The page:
Curiously, our barn is not mentioned at all in this book. I don't think what he says really offers proof that Saint-Nicolas was the leper hospital, but neither would I discount it. We can't find any evidence, for instance, that the field he talks about (presumably the modern plan d'eau) was known as the Champ de Cure. It is not named as such on the 1813 cadastral map. I assume he is indicating that the field was associated with the presbytery, but the word cure has two meanings. It can be either a living (religious) or a treatment for a disease.  If the field was known as the Champ de Cure, perhaps the two meanings got conflated somewhere along the line. His sentence about the leper hospital is in rather old fashioned language and I have translated what I think it means, but others are welcome to refine it and let us know.

 One of the trilobe carved lintels.
For an alternative theory on what our property was originally, read this post.
Bizarre Presidential Accidents: I know I shouldn't laugh, but today is the 95th anniversary of the date that President Paul Deschanel was found wandering along the track late at night in his pyjamas, after having fallen out of a window of the presidential train at Montargis. You can read a little about this charismatic and eccentric French politician here. There is an amusing French language account of the incident here. I first heard about him by watching an episode of the French equivalent of 'Celebrity Who Wants to be a Millionaire' on telly.

Friday, 22 May 2015

More Photos from the Puys du Chinonais

The Puys du Chinonais are so interesting botanically that I thought they deserved a second post. The first one can be read here.

The reserve has species which are only found on sandy sites, such as Sand Catchfly Silene conica.

 Sand Catchfly.

Sedum ochroleucrum (Fr. Orpin à pétales dressés),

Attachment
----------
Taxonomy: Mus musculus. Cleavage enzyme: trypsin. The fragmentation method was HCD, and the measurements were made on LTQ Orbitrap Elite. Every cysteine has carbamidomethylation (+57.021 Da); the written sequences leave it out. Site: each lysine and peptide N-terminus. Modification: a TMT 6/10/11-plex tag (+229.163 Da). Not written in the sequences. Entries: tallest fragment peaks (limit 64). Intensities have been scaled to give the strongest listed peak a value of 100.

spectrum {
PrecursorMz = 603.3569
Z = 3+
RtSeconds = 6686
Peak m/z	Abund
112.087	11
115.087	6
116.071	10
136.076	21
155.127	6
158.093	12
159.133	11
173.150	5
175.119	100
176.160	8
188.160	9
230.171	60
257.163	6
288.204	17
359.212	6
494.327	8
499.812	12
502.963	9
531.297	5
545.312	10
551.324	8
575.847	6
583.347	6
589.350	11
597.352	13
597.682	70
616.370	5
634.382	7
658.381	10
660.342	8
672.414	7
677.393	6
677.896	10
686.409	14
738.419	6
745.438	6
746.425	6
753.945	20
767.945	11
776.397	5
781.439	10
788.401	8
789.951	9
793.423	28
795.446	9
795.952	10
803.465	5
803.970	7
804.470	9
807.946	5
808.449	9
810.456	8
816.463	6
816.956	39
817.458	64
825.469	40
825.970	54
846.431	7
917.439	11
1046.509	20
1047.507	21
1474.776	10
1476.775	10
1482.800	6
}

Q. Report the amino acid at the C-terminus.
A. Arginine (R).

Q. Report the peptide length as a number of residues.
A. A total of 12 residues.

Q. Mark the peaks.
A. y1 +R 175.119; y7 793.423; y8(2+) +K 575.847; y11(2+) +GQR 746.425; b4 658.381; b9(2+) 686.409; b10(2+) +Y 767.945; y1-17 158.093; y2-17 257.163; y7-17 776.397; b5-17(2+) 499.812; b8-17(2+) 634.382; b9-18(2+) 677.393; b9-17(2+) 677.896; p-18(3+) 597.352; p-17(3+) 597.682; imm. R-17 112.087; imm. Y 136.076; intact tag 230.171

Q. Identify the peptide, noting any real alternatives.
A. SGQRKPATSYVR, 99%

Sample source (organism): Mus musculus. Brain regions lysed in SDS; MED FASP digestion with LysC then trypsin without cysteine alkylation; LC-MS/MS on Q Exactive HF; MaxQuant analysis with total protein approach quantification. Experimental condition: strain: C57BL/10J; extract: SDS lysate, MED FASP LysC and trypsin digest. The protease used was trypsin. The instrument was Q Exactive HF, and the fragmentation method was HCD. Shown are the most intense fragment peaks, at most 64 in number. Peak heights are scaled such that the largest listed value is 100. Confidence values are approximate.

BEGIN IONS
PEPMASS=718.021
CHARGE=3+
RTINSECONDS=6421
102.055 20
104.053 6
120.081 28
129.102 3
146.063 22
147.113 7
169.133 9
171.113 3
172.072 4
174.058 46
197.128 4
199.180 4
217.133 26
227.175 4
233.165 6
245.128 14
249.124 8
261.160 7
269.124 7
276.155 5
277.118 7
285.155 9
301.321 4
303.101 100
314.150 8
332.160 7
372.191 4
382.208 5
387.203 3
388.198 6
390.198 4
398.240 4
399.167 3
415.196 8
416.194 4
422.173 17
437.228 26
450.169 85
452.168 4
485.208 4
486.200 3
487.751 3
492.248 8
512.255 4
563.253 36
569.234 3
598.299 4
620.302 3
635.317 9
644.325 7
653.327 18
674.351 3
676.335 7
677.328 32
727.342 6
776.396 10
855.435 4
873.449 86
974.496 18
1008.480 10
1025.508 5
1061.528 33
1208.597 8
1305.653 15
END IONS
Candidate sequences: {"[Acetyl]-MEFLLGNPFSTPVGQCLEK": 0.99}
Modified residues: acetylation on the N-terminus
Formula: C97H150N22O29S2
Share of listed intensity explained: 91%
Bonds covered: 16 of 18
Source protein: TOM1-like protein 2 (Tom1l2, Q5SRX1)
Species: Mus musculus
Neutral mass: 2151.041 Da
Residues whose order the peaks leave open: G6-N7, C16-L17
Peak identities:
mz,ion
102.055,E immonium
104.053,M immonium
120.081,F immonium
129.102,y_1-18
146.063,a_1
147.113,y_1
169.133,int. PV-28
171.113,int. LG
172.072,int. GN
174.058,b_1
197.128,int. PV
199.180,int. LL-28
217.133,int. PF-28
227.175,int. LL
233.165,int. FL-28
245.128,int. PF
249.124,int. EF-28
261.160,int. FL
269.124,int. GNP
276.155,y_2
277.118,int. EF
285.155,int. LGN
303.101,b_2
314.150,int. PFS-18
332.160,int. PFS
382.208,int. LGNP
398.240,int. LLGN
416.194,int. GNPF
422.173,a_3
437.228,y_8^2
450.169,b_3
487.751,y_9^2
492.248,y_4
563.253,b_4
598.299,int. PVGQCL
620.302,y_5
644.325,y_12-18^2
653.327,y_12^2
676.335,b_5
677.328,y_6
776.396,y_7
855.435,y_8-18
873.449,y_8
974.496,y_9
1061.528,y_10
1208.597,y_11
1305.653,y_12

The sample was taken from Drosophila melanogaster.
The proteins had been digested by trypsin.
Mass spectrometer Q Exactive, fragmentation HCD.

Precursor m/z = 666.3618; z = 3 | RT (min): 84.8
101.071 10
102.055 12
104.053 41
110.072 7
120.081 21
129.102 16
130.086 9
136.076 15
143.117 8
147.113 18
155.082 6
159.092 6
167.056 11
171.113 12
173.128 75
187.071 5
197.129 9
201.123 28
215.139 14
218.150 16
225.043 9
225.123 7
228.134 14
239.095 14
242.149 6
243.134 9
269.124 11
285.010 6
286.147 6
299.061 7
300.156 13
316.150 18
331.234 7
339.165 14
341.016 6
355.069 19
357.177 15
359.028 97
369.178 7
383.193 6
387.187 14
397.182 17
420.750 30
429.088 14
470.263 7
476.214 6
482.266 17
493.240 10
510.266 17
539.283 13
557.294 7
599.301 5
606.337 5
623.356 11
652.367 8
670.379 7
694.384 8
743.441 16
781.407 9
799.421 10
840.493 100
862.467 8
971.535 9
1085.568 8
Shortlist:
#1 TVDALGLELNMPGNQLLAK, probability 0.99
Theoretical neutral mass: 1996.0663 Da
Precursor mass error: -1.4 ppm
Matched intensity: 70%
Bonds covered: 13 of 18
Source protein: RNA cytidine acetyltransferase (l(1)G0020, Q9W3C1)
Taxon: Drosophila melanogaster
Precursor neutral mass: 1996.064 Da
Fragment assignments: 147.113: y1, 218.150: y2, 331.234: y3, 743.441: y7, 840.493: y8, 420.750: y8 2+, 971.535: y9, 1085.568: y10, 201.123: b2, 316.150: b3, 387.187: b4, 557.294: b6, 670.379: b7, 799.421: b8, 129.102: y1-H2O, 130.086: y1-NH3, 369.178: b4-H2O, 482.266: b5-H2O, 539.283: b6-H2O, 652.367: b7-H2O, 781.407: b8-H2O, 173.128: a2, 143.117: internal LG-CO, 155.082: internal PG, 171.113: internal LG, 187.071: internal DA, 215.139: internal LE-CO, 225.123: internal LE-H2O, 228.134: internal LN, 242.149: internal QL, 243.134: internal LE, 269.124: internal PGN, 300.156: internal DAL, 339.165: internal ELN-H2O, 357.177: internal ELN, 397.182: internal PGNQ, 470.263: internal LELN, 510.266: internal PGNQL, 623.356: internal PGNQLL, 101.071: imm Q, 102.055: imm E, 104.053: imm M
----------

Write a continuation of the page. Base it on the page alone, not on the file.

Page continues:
one of the common stonecrops on the site.

Coronilla minima (Fr. Coronille naine), smaller and rarer than its lookalike 
Horseshoe Vetch Hippocrepis comosum also on site.

This Broomrape Orobanche sp was growing right next to Field Eryngo Eryngium campestris (Fr. Panicaut) and digging the plant up proved that it was parasitising the Field Eryngo, thus establishing that it was the rare and localised Sand Broomrape O. arenaria. Without digging it up we could easily have assumed it was the equally rare Thyme Broomrape O. alba as Breckland Thyme Thymus serpyllum (Fr. Serpolet) is everywhere on the site, scenting the air in a most delicious way when you inevitably step on it. François' top tip for identifying wild thymes is: Breckland = round stems hairy all over; Large (T. pulegioides) = square stems hairy on the angles; Wild (T. polytrichus) = square stems hairy on the faces.

Sand Broomrape, showing the root ball.

The site is managed to maintain populations of certain 'star' species. This pile of grass clippings acts as habitat for reptiles and small mammals, but is there because this section of the site must be mowed and the clippings raked up to keep the rare Pasqueflower Pulsatilla vulgaris thriving. Ideally the site should be grazed instead, but managing it has proved impossible so far.

Grass clippings.

To my considerable surprise there is a large patch of wild Gooseberry Ribes uvo-crispa and Red Currant R. sanguineum growing in the woodland section. I was assured that this is a genuinely wild population, not garden escapees, and that the two species occur in many cool shady places throughout the Touraine. It never fails to amaze me how many plants one can find here growing wild that have been adopted by gardeners world wide. The Touraine is truly the garden of France.

Gooseberries and Red Currants.